In Appreciation of Pixar’s Onward
When we think of high fantasy, we normally think of huge, global stakes. In The Lord of the Rings we’re fighting for the fate of all of Middle Earth. In A Song of Ice and Fire the Iron Throne and the future of Westeros as we know it is at stake. Mainstream high fantasy has a tendency to focus on large-scale stakes - we’re overthrowing kings and tyrants, we’re shifting the course of history, one man (or woman) has the fate of the world strapped to their badass shoulders.
Now, don’t get me wrong, I love me some massive-stakes high fantasy. But something I found particularly refreshing about Pixar’s singularly delightful film, Onward, was the smaller, more immediate scope of the story.
Onward takes place in a story world where the magic of old has been usurped by technology. We still have fairies and elves and unicorns, but they ride motorcycles, talk on cell phones, and dig through trash cans, respectively. The story follows two brothers with a spell that can bring their deceased father back to them for just one day. Something goes wrong in their first attempt to cast the spell and they only bring back his legs, so they have to go on an adventure to find the materials they need to give the spell one more try.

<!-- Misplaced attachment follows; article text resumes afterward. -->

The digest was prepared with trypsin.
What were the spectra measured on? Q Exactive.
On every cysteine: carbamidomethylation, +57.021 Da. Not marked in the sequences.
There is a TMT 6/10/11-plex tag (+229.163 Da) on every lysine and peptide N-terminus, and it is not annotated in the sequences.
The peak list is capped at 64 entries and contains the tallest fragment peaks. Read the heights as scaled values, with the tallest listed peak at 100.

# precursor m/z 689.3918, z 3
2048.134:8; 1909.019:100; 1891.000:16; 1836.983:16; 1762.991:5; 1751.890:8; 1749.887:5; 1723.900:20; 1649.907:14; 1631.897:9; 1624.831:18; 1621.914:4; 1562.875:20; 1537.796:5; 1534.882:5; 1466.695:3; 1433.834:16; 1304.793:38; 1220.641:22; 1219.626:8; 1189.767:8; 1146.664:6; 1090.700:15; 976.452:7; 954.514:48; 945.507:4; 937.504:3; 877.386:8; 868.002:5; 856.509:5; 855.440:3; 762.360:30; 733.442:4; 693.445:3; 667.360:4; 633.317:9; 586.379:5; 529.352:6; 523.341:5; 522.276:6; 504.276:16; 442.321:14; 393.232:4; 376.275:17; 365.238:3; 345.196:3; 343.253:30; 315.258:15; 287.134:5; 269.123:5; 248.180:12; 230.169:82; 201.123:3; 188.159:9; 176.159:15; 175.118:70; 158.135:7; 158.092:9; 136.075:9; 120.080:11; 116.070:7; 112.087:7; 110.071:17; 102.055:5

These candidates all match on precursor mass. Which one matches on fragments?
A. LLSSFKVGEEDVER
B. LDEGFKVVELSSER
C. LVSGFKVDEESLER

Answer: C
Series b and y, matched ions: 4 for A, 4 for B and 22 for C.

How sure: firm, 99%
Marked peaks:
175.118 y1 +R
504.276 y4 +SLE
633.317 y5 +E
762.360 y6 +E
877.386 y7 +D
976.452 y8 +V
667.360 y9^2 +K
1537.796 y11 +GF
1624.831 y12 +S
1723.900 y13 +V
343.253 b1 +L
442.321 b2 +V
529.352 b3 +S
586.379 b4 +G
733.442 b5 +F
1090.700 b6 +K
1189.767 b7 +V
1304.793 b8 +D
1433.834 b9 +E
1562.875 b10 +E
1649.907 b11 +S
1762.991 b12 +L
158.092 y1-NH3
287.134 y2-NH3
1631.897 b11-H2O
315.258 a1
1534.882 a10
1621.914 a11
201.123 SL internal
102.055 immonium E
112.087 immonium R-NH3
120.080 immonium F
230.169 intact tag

SPOILERS FOR ONWARD AHEAD. If you haven’t watched the film yet, don’t read this post right now. Go watch the film (seriously, it’s so wholesome, you won’t regret it), then come back and read. :)
The great thing about this film is that it shows how standard high fantasy tropes (MC is the only one who can do magic, characters go on a quest for a cursed magical artifact, etc.) can translate well into a smaller story.
Ian, the main character and younger brother, is the first wizard in god only knows how long in the world of Onward. With that piece of the puzzle, the story could have expanded and gotten HUGE, stakes-wise, right? He could have been involved in some kind of plot to unlock the key to magic for everyone, or he could have been hunted down by people looking to keep magic at bay, joined a resistance and fought to overthrow an oppressive, anti-magic regime… Is that what happened?
Instead, Ian’s newfound magic is just a helpful tool that he and his brother, Barley, make use of to help their quest to see their father for one last day. The magic is used by the story more as a metaphor for Ian’s growing self-confidence than it is used as a plot-driving device. Sure, it gets the characters out of (and into) some sticky situations, but the core of the story is never about the magic.
The heart of the story is the relationship between the brothers, their mom, their mom’s new boyfriend, and their deceased dad. A single family - tiny stakes, globally speaking. Huge stakes, character-wise.
As a fantasy writer, I tend to gravitate more toward massive, earth-shattering stakes for my stories. Watching Onward was a great inspiration for me to explore the ways in which I can take my high fantasy plot devices and translate them into smaller, more personal stories instead of always going straight for the fate of the world.
Human (or elven) relationships are almost always the beating heart of any story, and tales like Onward are great reminders that those relationships don’t always have to be relegated to the Land of Subplots.